“Organizations themselves are mindless, so if people don’t repair them, no one will.”
Regrettably, the old rules of employment have created in many organizations a serious crisis that is the result of command and control management, hierarchical structure, bureaucratic swamps, and dueling silos. According to Joel Kurtzman, “When an organization inhibits the ability of a group of people to achieve its goals, it must be reformed. When an organization consistently raises up leaders who suppress, demean, or nullify the productivity of others, swift action must be taken to right this situation.”
The new rules of employment that Kurtzman endorses are by no means new. Consider these observations by 3M’s then chairman and CEO, William L. McKnight, in 1924: “If you put fences around people, you get sheep. Give people the room they need.” Kurtzman wholeheartedly agrees, noting that “people have a need to be heard, to be respected, and to control their space.” The results of hundreds of major research studies, involving millions of workers throughout the world, reveal that “feeling appreciated” is ranked either #1 or #2 among what is most important to them.
I agree with Kurtzman that common purpose requires common goals as well as leadership (at all levels and in all area) to generate and energize sufficient support to achieve those goals “that are beyond the capability of an individual to accomplish alone. [Structures, strategies, and policies] are methods for aligning groups of people so they can achieve common goals.”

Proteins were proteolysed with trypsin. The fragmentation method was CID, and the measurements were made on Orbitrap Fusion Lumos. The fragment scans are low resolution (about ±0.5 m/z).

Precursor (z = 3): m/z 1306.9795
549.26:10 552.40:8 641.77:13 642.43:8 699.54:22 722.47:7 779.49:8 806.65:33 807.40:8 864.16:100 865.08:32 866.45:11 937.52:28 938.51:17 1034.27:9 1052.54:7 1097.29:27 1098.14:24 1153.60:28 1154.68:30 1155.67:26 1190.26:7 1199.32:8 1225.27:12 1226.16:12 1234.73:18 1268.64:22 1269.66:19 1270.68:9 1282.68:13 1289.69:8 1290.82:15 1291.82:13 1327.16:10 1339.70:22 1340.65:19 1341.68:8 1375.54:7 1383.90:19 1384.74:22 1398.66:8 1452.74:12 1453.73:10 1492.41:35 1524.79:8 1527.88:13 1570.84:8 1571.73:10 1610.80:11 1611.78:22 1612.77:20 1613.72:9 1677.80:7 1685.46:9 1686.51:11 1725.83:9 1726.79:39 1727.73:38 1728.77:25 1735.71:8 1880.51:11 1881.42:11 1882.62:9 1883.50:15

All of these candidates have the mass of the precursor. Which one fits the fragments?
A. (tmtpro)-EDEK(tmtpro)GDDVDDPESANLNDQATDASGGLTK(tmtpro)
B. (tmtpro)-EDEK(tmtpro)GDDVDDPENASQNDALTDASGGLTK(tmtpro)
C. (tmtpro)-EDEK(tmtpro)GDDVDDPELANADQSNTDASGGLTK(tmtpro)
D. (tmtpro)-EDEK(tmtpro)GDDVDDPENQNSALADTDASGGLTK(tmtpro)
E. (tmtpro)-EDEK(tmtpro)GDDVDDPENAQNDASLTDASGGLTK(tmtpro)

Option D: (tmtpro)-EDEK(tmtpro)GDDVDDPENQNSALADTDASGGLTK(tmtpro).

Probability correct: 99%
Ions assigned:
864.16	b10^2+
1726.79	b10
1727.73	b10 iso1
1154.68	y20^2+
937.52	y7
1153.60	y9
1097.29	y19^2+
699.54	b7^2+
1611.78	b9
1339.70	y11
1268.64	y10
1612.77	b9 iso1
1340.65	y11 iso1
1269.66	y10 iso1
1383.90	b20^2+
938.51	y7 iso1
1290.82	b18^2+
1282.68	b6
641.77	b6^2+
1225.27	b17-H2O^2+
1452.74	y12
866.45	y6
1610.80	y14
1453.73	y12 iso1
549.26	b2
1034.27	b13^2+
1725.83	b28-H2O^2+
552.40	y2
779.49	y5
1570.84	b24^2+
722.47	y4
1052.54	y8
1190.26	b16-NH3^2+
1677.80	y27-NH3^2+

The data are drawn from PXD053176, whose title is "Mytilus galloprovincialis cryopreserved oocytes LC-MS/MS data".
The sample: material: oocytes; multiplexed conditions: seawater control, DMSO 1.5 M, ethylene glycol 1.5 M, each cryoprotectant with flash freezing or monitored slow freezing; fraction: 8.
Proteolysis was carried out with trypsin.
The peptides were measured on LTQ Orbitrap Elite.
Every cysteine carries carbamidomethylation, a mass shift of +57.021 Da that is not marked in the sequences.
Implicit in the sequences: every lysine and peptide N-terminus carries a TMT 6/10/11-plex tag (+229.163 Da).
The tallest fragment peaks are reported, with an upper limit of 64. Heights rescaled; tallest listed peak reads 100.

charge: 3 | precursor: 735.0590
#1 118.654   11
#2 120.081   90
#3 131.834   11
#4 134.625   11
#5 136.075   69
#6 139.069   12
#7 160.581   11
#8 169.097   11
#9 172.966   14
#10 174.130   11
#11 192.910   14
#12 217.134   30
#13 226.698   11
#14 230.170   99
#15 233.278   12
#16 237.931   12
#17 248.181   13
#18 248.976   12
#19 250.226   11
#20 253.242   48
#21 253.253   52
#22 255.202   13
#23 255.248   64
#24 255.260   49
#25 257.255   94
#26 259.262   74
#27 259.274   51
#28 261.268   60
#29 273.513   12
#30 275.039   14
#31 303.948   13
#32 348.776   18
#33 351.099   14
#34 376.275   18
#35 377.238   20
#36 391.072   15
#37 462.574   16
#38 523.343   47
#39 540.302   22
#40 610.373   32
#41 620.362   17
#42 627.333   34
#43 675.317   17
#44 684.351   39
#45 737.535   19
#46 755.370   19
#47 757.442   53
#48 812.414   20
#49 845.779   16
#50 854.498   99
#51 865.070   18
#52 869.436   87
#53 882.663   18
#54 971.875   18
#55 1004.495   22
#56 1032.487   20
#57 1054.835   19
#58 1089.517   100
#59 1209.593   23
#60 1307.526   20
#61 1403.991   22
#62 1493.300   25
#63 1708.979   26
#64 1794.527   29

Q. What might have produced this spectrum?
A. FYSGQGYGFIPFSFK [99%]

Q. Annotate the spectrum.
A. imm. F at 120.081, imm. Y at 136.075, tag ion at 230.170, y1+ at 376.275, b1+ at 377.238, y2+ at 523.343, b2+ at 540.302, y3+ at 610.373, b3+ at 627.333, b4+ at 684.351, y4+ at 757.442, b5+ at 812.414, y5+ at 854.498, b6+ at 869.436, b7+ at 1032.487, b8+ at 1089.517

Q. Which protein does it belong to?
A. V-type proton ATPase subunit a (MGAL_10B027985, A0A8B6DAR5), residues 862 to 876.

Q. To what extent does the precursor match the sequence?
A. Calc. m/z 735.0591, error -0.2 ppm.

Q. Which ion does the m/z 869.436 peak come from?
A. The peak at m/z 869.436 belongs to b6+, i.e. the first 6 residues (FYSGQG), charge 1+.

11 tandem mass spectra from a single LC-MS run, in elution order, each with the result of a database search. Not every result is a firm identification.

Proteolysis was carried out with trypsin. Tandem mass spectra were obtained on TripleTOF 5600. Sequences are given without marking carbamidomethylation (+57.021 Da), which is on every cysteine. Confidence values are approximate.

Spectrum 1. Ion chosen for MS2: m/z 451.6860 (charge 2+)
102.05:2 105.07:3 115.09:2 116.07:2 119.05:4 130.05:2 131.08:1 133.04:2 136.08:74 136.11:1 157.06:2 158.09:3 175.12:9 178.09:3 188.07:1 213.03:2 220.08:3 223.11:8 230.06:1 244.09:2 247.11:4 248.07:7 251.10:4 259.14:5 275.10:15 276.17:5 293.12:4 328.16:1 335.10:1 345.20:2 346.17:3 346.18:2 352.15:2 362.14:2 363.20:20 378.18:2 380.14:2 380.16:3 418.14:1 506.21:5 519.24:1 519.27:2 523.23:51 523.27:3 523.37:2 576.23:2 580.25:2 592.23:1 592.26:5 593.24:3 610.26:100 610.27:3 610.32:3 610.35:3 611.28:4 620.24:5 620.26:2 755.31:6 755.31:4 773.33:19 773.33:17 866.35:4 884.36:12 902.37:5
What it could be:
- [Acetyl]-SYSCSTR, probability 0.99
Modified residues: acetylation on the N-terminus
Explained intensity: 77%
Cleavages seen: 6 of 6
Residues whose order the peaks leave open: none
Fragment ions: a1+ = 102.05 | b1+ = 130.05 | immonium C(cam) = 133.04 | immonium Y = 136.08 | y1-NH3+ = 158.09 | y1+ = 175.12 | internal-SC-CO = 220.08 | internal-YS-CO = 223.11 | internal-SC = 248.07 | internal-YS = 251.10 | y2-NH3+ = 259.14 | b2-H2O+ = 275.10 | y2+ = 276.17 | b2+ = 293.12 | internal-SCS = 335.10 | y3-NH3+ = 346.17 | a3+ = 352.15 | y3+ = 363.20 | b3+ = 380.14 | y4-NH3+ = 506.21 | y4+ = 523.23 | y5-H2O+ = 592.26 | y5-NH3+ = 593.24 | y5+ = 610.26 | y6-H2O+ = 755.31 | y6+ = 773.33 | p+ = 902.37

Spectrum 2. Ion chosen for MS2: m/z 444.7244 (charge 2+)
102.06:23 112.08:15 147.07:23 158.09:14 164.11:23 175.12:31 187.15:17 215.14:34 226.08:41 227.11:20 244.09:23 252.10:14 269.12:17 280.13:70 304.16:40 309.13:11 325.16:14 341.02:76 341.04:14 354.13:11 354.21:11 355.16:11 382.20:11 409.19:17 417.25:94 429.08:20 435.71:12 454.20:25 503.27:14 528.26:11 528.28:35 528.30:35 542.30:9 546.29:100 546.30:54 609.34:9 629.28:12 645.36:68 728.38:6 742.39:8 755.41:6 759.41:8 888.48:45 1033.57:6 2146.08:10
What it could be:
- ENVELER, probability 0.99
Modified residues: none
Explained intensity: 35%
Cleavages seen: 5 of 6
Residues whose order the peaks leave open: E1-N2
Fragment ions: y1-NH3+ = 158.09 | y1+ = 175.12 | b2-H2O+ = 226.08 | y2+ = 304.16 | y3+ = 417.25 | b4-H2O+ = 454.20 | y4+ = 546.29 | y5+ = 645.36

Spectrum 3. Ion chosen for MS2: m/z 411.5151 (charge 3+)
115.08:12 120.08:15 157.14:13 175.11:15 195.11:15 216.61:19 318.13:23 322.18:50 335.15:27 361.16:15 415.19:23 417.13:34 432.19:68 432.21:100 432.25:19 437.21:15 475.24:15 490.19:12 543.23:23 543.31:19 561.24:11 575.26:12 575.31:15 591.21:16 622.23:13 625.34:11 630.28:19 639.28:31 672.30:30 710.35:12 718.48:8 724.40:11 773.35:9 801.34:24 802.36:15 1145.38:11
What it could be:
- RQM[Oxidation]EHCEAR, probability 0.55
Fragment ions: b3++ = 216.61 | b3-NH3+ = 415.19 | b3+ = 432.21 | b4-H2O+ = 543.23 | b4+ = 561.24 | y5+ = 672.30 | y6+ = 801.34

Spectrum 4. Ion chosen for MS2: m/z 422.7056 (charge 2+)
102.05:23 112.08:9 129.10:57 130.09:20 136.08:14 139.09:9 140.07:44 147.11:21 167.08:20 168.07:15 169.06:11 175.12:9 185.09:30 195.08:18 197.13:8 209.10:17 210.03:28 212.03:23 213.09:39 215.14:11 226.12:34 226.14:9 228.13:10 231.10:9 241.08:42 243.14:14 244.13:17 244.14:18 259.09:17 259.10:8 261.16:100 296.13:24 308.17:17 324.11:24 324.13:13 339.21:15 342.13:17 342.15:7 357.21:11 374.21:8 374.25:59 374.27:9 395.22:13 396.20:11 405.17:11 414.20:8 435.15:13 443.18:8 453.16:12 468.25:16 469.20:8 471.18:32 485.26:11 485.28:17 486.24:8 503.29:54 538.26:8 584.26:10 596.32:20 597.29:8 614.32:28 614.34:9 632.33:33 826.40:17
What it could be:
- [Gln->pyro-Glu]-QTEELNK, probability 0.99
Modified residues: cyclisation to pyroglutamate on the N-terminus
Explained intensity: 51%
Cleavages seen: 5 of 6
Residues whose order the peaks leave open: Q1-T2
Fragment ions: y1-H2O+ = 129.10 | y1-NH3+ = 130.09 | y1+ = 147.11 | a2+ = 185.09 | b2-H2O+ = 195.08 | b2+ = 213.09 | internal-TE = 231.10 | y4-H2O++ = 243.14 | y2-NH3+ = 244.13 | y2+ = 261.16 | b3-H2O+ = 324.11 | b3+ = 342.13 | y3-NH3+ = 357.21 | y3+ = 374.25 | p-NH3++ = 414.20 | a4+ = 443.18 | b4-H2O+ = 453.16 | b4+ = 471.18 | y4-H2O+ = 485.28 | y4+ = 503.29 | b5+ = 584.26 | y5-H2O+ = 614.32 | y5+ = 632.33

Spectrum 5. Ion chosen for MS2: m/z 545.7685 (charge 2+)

In Good to Great, Jim Collins observes that Level 5 leaders are to their companies what Abraham Lincoln was to the nation. The key to a Level 5 is ambition first and foremost for the cause, the company, the work — not any individual — combined with the will to make good on that ambition. “In looking at the data, we noticed that leaders in our study had significant life experiences that might have sparked or furthered their maturation…I believe — although I cannot prove — that potential Level 5 leaders are highly prevalent in our society. The problem is not, in my estimation, a dearth of potential Level 5 leaders. They exist all around us, if we just know what to look for. And what is that? Look for situations where extraordinary results exist but where no individual steps forth to claim excess credit. You will likely find a potential Level 5 leader at work.”
Kurtzman asserts (and I agree) “when it comes to common purpose and resonant leadership, one size does not fit all. People are individuals, and those who thrive in one firm might not thrive in another. Chemistry, fit, values, and many other qualities are in the eye of the beholder.” It is important to keep in mind that a common purpose that unites and motivates one group of people may not appeal to – or “fit” — others. That is why Zappos offers a bonus to all new hires after they complete a two-week training program. They are told, “If you quit today, we will pay you for the amount of time you’ve worked, plus we will offer you a $1,000 bonus.” Zappos actually bribes its new employees to quit. Why? Because if you’re willing to take the company up on The Offer, you obviously don’t have the sense of commitment they are looking for.
It is rare but nonetheless possible for those who comprise a segment within an organization – Disney and Pixar animation teams, Lockheed’s “Skunk Works,” and researchers at Xerox PARC — to share a common purpose that can produce “an almost palpable sense” of what defines the entire enterprise. “It is the feeling that we’re all in this together and that we all know and understand what to do, why we’re here, and what we stand for…Common purpose is the goal of great leaders and great leadership. It is the way a group of free agents is transformed into a cohesive, orderly group – an organization – aligned around a common set of goals in a way that makes defeat almost impossible.”
How specifically to achieve and then sustain one? Read the book.